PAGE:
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y alarm woke me one final time. I’d set it early, hoping to catch the end of the world.

I dressed slowly, with the numb realisation that comes with knowing this will be the last morning I would ever face, wondering for a moment how I should be dressing for the occasion. Should I be dressing up? Just what do people wear for an apocalypse, anyway?

We weren’t even sure what they were, where they came from, or how they got here. Another world? Another dimension? We had no way of finding out. They wouldn't talk, they wouldn't negotiate, so what they were was irrelevant. All they did was destroy. One by one our cities were falling silent, a few garbled reports of creatures in the darkness, giant machines stalking the streets, but nothing definite, nothing we could form a picture of, nothing we could blame.

Leaving the house, I didn’t bother locking up - there didn’t seem much point. After the chaotic panic and looting over the past few days, the streets had fallen deathly quiet, leaving only scattered debris as evidence of the madness that had occurred. When the end grew closer and the inevitability of what was happening sank in, people had just seemed to fade away back into their homes.The few wanderers I did pass had their heads down, consumed with their own thoughts and memories. No-one spoke to me. No-one even looked at me.

But that’s when I saw him. Standing alone in the middle of the street, an old man stared wistfully at the horizon. His clothes seemed unusually formal and antiquated, but then I remembered my earlier indecision in selecting my outfit. Who was I to judge another man for how he chose to dress for the end of the world?

I was about to continue past him when he heard my approach. Raising his silver-haired head, he peered at me through a pair of spectacles, judging me, before finally nodding with a faint smile in my direction. That was the odd thing; everyone else was absorbed in their own thoughts, but the old man seemed eager for some company. In a strange way, he seemed to have been expecting me.

In the distance, the red glow on the horizon continued its approach. As the morning light grew brighter, the haze was beginning to show signs of the horrors it held within. Fire and smoke billowed out over the city and for a moment I thought I saw a glimpse of something enormous moving within the smoke. What? I couldn’t be sure. 

There we stood, the old man and I, watching the end approaching. As the smoke billowed high over the distant skyline, I found myself thinking back over my life and its imminent conclusion.

'Do you have any regrets?; I asked finally, more to fill the silence than anything else.

The old man paused for some time, carefully considering his response.

After what seemed like an eternity, he finally spoke. 'I regret I couldn’t be here sooner.'

Hearing a scratching sound, I looked down. The old man was scraping his cane in the dirt, backwards and forwards across the ground, carving a white line through the unspoilt grey of the road surface. I watched for some time, gently lulled by the rhythmic scraping it produced.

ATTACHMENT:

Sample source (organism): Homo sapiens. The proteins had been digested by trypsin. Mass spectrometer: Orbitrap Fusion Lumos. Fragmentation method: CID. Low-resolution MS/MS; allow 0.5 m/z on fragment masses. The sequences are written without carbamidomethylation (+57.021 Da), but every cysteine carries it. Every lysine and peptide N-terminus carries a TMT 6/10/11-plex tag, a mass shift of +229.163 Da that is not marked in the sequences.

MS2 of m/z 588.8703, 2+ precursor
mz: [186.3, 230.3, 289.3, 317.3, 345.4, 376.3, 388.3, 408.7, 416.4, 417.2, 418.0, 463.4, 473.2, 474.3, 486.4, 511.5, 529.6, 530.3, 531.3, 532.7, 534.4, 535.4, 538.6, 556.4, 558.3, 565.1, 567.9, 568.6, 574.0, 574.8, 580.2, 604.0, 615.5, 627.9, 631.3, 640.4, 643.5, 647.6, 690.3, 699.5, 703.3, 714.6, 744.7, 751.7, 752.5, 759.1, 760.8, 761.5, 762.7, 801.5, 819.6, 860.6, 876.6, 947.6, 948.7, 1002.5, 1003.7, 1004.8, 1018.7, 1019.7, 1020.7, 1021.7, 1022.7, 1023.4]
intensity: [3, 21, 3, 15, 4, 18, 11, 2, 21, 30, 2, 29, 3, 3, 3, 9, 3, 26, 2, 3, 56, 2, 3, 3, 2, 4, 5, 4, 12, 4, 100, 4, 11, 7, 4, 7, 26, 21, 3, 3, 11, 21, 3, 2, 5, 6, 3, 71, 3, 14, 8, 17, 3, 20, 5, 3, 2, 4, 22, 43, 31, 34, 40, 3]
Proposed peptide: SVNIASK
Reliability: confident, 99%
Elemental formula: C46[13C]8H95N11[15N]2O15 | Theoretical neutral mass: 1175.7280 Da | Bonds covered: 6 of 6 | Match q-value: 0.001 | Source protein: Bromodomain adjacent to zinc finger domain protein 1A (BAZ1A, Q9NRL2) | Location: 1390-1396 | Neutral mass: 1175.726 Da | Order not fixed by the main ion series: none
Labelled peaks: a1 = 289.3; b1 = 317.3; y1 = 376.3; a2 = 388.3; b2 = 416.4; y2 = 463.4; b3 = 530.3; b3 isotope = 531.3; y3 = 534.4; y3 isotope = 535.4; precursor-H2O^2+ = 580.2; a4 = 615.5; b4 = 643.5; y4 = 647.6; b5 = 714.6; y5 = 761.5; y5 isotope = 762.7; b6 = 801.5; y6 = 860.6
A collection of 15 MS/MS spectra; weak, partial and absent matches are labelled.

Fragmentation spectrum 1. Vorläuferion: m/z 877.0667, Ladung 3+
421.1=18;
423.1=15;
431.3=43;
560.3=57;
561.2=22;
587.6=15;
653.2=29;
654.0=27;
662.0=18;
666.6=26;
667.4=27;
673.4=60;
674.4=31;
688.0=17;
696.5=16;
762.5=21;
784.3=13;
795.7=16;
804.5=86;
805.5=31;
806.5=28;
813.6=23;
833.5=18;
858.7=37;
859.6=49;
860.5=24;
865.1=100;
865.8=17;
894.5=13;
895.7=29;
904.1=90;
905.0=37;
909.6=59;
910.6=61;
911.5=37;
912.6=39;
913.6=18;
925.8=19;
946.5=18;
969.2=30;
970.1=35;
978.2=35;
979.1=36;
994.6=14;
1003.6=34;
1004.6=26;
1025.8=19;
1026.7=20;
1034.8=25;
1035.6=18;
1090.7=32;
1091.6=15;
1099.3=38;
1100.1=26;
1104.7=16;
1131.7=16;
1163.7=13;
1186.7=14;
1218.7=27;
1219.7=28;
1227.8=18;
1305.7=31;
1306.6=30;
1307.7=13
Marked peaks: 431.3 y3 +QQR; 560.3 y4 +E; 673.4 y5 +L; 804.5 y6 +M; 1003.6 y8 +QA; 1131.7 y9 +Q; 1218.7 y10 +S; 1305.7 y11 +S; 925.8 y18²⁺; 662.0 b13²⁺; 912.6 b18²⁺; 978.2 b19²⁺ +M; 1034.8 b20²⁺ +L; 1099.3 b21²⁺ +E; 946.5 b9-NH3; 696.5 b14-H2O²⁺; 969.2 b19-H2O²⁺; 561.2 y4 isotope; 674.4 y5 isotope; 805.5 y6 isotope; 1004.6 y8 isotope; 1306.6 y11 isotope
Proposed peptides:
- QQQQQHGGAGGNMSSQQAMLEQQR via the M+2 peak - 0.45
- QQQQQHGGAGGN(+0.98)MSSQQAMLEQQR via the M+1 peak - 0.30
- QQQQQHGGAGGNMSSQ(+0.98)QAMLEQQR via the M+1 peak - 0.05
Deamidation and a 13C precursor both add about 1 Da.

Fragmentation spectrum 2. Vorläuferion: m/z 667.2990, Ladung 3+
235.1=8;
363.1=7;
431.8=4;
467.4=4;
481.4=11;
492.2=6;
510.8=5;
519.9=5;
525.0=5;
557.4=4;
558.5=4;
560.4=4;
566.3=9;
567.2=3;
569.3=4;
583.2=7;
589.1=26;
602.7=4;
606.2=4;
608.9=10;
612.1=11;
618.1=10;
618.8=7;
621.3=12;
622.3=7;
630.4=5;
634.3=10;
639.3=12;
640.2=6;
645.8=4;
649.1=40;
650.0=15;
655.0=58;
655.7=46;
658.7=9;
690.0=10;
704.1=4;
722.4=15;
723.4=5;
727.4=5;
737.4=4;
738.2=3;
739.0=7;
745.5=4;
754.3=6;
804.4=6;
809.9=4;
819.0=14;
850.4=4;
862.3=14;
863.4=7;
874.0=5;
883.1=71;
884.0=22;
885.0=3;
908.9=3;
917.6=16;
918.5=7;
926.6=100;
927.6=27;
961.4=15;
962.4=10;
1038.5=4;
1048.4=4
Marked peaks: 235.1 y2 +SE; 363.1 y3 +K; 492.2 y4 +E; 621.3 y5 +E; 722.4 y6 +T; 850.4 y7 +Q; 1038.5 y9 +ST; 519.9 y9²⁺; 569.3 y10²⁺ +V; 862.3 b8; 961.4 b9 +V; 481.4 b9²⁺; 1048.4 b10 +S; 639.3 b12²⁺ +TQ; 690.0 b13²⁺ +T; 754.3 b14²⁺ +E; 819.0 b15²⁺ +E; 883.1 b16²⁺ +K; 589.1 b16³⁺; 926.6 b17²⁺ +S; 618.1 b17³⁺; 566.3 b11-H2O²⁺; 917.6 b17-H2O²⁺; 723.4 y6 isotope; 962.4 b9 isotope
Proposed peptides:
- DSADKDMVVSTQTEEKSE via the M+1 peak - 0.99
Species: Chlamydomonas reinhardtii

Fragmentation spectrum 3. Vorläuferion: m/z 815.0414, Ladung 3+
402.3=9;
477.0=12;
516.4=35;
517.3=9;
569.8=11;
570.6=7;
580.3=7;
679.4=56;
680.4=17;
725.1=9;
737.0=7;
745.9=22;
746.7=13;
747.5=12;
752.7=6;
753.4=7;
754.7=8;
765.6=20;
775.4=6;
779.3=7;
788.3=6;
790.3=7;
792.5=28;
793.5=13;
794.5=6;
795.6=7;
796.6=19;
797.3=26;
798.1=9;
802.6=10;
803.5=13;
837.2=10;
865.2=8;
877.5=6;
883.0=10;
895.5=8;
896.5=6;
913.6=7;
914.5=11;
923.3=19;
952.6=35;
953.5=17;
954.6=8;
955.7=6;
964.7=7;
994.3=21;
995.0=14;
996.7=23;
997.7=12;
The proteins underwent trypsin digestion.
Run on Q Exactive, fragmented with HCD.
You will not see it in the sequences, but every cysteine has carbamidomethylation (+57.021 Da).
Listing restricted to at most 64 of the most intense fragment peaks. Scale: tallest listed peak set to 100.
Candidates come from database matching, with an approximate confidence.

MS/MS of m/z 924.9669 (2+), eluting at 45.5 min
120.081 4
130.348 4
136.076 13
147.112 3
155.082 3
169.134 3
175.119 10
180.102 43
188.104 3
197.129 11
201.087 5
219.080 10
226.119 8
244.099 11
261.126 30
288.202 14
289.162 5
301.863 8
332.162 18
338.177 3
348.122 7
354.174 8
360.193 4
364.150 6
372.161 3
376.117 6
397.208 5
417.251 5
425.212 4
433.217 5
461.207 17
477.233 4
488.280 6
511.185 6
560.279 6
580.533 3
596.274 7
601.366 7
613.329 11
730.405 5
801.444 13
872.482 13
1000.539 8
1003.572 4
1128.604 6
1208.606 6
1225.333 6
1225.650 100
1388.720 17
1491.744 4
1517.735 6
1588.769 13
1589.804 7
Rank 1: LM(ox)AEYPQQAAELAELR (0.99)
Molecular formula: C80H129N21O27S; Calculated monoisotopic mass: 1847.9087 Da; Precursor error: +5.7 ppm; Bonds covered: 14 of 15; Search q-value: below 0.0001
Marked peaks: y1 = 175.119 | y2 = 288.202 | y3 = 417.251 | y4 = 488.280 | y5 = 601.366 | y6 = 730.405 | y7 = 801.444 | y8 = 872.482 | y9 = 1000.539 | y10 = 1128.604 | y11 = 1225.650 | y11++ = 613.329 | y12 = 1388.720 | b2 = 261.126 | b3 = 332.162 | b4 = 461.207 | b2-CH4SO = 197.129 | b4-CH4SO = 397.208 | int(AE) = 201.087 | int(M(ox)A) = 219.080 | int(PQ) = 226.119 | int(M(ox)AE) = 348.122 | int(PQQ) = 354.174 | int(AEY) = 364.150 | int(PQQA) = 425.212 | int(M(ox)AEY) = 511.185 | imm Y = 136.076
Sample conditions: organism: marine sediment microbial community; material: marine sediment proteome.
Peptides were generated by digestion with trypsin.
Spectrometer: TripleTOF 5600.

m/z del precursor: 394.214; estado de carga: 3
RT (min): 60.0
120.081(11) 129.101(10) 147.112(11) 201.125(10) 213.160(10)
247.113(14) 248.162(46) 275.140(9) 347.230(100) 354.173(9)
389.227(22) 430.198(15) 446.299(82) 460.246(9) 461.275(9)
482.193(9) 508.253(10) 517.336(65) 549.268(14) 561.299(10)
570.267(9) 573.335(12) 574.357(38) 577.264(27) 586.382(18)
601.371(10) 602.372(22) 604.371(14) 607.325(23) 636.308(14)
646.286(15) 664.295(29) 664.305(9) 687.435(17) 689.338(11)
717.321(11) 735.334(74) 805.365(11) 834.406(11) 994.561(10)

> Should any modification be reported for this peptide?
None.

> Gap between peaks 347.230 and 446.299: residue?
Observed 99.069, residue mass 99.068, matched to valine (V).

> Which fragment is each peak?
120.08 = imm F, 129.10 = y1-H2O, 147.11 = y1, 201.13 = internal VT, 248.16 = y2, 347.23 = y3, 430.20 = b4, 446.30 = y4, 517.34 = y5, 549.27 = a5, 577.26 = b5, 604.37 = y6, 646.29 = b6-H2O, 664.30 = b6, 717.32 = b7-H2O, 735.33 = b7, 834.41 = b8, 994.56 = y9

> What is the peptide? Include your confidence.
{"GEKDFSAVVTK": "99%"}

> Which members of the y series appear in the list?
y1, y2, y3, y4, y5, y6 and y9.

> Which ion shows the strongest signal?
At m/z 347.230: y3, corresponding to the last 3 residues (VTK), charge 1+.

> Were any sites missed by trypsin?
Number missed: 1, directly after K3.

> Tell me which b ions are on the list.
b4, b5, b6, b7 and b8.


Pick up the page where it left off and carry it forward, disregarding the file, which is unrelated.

Finally, I had to ask. 'What are you doing?'

After a moment’s consideration, the old man paused in his work.

'This here,' he commented, indicating the line he’d drawn by tapping it with his cane. 'This is where it ends.'

'Everything ends today,' I agreed.

'Perhaps,' he considered. 'But sometimes what you think is an ending is nothing more than a pause, a comma in the great tale of the universe.'

'Who are you?' I asked.

'The Doctor,' was his cryptic response. I didn’t pursue the matter and he didn’t even ask for mine, we just stood there in silence with the old man continuing his oddly calming sketching in the dirt. Backwards and forwards scraped the cane. Left, right, left, right.

'Helps me think,' the old man explained. When I looked puzzled, he continued. 'The cane,' he explained. “I’m an old, old man. Lot of memories to keep hold of. So many memories, but not much room in here,” he tapped at his skull with a withered finger. 'I have to keep them somewhere, so I keep them in the dirt.'

'What are you trying to remember?'

'Levers,' the old man said, cryptically. 'There’s always a lever. The right word, the right person, even the right idea can make a difference. It’s just a matter of finding where to push.'

Facing the oncoming storm, I stood alongside the Doctor. Only the faint dust mark in the road stood between us and the approaching fires and heat, which at this distance had begun to warm my skin. As I began to move back from the intense temperatures, the old man reached out and gently, but firmly gripped my arm.

'Here is where we stand,' he instructed. Without being able to explain why, I nodded and stayed where I was.

Finally, the old man grasped his cane between both hands and planted its tip firmly in the road.

'Right then,' he said.

There we stood, the Doctor and his companion. Just two people who’d decided to make a stand against the end of the world.

'Right then,' I said.

written by
NICK WHEELER
copyright 2013
 
artwork by
NICK WHEELER
copyright 2013
 

artwork by ANDY LAMBERT
used with permission
 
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